There’s also a certain oddity in setting Turandot in China because it’s really a Persian tale that had run through the hands of French, German, and Italian interpreters before Puccini used it. Nonetheless Puccini made some inspired compositional choices in using Chinese melodies for certain themes. The classic case is his use of the 18th century song 茉莉花 (“Jasmine Flower”), sung here by Song Zuying:

Here it is in La sui monti:

For most of the 20th century, for one reason or another, Turandot was not performed in China, and yet now is regaled as the national opera. Some critics claim it was banned by the People’s Republic because it cast China in a bad light. They don’t know what they are talking about, as usual. Things are never that simple in China. True, it did not see the light of day in China until the 1990’s, but this was not because of an outright ban, but because successive applications to produce it were turned down, each time for a different reason. Sure there was a sense that the opera was unfair to “modern” China underneath it all, but various influential Chinese also objected to the brutality, sexuality, and so forth. A 2008 production in Beijing marked Puccini’s 150th birthday, featuring a new ending written by Hao Weiya, based on Puccini’s sketches. It departs from Alfano’s ending chiefly in making Turandot’s change of heart a direct consequence of Liù’s suicide rather than of Calaf’s ardor – much more in keeping with Chinese sentiment.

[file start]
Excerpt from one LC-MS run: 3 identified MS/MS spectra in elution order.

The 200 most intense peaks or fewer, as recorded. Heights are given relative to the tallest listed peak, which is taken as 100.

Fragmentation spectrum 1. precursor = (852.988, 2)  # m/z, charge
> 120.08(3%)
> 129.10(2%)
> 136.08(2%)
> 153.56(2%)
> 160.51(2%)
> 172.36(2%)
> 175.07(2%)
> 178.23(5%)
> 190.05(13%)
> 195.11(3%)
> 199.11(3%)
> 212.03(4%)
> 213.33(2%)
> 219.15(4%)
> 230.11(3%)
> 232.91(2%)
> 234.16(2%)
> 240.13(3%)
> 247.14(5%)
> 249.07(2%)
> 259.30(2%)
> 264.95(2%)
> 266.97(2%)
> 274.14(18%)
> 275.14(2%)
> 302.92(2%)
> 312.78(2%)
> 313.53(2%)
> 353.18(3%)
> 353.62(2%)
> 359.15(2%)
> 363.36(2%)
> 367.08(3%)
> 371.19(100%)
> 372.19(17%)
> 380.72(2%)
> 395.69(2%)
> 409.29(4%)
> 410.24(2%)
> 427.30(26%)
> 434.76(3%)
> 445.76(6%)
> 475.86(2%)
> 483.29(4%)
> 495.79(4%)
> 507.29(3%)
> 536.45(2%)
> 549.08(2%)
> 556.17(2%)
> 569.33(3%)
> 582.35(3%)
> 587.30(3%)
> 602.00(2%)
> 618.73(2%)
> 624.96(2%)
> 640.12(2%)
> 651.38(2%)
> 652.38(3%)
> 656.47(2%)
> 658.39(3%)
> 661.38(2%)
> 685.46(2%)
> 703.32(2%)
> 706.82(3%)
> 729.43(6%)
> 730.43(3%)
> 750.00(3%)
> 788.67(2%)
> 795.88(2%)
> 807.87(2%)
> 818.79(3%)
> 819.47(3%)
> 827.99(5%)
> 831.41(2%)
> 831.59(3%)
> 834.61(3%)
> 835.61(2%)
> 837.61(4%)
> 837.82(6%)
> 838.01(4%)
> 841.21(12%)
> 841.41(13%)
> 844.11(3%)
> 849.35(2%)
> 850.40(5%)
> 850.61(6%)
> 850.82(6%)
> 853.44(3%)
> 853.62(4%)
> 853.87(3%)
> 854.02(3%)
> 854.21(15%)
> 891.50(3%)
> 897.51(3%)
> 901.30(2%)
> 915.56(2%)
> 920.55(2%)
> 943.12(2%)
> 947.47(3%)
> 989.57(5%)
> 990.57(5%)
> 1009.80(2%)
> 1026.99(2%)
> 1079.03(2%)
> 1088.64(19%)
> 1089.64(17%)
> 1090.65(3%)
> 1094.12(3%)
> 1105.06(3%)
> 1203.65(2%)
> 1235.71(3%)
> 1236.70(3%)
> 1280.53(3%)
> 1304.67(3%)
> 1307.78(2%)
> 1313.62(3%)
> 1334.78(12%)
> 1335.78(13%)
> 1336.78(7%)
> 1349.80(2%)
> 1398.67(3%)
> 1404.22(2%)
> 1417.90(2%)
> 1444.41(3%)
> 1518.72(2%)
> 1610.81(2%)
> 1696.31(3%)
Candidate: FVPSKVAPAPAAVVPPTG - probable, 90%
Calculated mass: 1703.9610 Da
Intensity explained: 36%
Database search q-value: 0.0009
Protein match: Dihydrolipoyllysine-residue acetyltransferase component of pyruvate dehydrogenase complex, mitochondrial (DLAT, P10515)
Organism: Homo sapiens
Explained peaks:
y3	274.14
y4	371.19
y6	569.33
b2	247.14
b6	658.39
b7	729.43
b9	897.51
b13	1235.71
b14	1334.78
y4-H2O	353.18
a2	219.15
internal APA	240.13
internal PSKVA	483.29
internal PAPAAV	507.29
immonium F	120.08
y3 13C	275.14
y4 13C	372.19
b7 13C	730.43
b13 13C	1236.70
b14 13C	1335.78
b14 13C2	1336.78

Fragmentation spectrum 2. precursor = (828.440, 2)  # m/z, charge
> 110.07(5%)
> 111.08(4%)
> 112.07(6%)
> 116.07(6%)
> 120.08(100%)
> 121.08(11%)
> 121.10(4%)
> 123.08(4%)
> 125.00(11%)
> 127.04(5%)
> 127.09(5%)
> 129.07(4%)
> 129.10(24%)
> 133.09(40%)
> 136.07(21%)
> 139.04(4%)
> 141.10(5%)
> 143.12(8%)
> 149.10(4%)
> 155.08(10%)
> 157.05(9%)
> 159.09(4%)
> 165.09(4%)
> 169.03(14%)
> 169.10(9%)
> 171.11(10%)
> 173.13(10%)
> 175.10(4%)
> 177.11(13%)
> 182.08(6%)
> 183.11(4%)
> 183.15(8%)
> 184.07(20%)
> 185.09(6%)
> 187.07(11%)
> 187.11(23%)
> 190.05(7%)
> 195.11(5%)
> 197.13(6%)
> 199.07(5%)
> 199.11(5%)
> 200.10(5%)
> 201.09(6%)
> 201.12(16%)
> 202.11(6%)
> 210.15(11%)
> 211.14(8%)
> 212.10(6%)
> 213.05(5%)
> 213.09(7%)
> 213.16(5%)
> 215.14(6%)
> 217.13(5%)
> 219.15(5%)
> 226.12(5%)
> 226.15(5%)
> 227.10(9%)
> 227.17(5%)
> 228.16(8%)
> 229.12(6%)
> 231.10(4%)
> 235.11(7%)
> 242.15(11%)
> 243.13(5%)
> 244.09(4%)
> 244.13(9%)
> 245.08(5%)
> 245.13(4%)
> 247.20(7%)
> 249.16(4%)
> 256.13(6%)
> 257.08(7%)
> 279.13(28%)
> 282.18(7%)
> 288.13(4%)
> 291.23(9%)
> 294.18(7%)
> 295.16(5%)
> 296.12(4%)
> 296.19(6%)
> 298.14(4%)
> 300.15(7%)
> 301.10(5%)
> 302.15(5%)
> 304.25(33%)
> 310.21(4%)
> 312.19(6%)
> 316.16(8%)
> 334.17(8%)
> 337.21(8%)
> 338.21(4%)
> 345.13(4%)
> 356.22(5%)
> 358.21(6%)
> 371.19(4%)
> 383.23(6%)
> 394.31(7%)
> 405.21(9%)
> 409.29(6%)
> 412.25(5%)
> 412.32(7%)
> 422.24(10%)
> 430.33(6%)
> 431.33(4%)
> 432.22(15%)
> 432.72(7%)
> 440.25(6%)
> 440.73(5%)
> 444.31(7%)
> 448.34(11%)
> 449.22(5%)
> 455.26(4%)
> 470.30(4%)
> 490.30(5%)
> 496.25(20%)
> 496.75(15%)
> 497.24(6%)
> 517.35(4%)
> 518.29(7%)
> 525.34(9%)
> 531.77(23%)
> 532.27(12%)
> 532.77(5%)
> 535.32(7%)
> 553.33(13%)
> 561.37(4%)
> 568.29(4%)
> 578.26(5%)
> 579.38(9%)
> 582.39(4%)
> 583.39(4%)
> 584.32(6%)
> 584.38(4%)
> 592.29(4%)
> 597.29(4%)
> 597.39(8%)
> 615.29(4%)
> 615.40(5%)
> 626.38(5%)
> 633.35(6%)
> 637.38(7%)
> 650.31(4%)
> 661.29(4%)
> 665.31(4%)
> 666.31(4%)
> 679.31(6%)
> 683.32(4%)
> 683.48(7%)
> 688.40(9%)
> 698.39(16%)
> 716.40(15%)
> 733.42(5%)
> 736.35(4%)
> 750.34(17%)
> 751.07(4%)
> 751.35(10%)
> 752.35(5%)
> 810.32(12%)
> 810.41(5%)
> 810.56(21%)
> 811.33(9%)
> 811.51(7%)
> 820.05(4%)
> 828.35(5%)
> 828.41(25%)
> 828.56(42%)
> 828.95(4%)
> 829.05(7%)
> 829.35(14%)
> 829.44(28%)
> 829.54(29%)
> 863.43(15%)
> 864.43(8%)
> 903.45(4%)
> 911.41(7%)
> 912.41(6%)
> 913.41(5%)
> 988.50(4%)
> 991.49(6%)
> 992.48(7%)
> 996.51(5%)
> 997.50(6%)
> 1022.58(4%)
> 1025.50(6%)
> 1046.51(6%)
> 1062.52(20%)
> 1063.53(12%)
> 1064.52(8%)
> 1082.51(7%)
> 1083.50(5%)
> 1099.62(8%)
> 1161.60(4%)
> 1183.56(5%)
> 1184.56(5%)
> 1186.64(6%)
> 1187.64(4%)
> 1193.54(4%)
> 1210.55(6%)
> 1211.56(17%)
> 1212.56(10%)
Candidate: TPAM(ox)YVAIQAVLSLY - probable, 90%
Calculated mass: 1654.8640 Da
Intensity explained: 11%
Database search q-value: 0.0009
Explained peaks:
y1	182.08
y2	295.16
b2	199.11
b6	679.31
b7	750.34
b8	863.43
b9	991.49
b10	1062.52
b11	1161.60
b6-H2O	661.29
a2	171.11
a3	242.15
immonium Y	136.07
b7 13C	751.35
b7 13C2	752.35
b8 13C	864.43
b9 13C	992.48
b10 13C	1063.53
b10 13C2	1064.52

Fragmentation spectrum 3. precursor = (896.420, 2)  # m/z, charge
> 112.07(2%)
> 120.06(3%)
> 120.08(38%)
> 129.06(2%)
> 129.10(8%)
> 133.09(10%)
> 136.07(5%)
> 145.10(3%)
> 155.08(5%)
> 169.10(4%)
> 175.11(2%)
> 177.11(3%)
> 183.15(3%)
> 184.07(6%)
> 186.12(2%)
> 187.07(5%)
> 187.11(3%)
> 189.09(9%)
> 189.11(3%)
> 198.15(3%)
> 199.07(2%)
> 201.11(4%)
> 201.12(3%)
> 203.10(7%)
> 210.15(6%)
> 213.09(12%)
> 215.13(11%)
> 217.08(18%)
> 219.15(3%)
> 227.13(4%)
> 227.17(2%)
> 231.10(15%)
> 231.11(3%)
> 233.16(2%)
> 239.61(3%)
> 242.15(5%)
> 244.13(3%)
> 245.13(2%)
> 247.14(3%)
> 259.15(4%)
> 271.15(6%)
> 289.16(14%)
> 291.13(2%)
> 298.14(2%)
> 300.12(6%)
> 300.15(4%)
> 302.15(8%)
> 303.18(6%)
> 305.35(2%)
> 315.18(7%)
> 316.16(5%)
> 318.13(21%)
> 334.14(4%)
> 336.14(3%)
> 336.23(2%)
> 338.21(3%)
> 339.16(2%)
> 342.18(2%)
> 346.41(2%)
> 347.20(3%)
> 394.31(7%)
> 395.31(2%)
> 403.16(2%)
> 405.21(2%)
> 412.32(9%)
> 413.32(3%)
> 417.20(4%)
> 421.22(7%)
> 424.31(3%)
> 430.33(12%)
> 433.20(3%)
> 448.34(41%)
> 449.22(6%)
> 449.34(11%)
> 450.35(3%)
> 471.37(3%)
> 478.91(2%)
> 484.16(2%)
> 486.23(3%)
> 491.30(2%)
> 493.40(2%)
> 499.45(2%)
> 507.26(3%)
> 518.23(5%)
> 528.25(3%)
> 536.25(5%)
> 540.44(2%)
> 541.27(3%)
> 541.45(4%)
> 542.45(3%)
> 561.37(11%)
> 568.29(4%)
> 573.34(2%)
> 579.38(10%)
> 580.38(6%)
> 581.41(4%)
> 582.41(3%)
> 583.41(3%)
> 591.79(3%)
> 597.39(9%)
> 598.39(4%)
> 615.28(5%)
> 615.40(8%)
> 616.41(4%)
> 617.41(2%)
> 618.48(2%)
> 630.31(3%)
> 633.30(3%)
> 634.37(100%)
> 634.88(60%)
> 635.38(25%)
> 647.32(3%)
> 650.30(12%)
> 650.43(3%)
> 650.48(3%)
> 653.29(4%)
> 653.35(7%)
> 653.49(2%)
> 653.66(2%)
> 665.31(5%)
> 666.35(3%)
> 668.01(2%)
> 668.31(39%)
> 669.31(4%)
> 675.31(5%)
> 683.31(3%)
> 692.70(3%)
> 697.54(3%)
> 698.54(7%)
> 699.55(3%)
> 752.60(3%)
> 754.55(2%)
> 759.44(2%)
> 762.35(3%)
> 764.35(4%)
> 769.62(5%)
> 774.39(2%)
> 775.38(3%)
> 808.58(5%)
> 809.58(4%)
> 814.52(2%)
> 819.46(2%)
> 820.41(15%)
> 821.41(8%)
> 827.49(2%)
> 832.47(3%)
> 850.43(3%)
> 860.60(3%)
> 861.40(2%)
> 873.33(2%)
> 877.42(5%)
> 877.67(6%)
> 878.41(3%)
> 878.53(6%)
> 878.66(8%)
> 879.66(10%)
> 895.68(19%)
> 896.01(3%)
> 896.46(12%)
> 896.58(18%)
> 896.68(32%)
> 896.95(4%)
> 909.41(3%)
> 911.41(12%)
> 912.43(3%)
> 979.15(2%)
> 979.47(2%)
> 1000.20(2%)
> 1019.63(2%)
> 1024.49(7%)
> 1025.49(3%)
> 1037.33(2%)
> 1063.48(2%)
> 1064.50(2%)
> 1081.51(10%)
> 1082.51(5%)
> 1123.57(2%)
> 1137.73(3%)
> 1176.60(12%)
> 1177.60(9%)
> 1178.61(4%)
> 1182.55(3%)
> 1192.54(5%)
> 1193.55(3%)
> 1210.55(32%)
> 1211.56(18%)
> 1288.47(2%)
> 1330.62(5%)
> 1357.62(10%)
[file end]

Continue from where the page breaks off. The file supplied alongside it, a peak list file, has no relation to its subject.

Nessun dorma got a huge boost when Luciano Pavarotti’s recording became the theme song of the 1990 FIFA world cup in Italy. Here is a youthful Pavarotti onstage: